“have the resources, the resilience and…the commitment”
to meet that threat.
All of us in the House are concerned about the recent violence in east Belfast and acknowledge the challenges facing the PSNI. Does my right hon. Friend agree that there is a very significant role for the Northern Ireland Executive in tackling the underlying causes that fuel that violence?
I am grateful to my hon. Friend and constituency neighbour for his question. The problem cannot be contained by security activity alone, however well co-ordinated and well funded by the PSNI and the Garda. Ultimately, this must be sorted out on the ground, by local politicians working with local people. That was confirmed in the Independent Monitoring Commission report that said:
“The main responsibility for dealing with these challenges rests with the Assembly, the Executive and local politicians, working in conjunction with community leaders, churches, the law enforcement and other public institutions, and ultimately, with the…whole community”.
In 2004, Jane Kennedy, the then Northern Ireland Office Minister, told the House that an inventory of all decommissioned weapons would be published when the Independent International Commission on Decommissioning had completed its work. The IICD stood down on Monday, but no inventory was published. Will the Secretary of State tell the House why that pledge was not honoured, and does he accept that that will affect public confidence?
The IICD made it clear why it did not publish an inventory. We would like to be in the position to publish this data, as the then Member for Liverpool, Wavertree, Jane Kennedy, was back in 2003-04, but the success of the IICD has been its independence, and it is for it to decide—it is entirely within its remit—where it puts this information. It is now in the hands of the US Secretary of State and cannot be divulged without the prior agreement of the Irish and British Governments.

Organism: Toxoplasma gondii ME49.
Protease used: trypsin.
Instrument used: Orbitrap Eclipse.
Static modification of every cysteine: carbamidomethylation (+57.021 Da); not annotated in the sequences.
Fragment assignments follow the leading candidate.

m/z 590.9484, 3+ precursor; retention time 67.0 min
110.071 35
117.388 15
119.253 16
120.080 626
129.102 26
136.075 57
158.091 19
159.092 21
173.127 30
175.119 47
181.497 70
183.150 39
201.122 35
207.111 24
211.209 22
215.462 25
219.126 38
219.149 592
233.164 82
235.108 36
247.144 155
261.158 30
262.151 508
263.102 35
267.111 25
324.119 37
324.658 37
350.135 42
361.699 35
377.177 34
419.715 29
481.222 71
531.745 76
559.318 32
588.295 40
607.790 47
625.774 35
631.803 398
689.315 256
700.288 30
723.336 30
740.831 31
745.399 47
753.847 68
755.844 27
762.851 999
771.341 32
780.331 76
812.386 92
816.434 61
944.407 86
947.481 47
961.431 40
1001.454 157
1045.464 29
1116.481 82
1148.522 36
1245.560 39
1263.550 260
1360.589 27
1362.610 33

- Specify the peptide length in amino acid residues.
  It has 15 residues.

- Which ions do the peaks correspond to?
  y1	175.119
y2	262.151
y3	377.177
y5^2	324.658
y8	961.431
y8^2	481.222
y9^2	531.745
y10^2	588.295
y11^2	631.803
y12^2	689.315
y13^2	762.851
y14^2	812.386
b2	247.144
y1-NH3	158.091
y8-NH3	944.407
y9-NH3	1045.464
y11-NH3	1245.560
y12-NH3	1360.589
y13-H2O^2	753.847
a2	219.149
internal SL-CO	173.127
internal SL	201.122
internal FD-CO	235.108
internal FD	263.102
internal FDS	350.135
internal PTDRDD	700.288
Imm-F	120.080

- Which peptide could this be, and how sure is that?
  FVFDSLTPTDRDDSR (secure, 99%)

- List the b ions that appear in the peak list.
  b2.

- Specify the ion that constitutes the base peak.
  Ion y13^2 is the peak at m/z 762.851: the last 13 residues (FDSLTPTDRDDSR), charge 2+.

I acknowledge the information that the Secretary of State has just given us about dissident activity, the report published by the Independent Monitoring Commission last Monday and the fact that the level of dissident activity is now higher than when it published its first report in 2004. The report stated that loyalist groups were finding it difficult to contemplate going out of business. In that context, does he agree that whatever we do to bring the paramilitary activity to a peaceful conclusion, it will not be achieved by throwing money at gang leaders, as has been suggested in east Belfast over the past few weeks?
I just quoted from the IMC report showing that these problems will not be resolved by one simple solution. They have to be resolved on the ground by working with local people at the closest level. That means down to community groups and local politicians. It is not for us to lay down the law from Westminster. That is now in local hands.
Will the Secretary of State give us some guidance on the extent to which the police and his office are getting co-operation from all communities in identifying those responsible for the ongoing terrorist activities on both sides of the divide?
I am grateful to the Chairman of the Northern Ireland Affairs Committee. The police are conducting a review and a serious investigation into the disturbances last week, and it would be wrong to pre-empt what they discover. However, once we have the information from the police, we will make further decisions.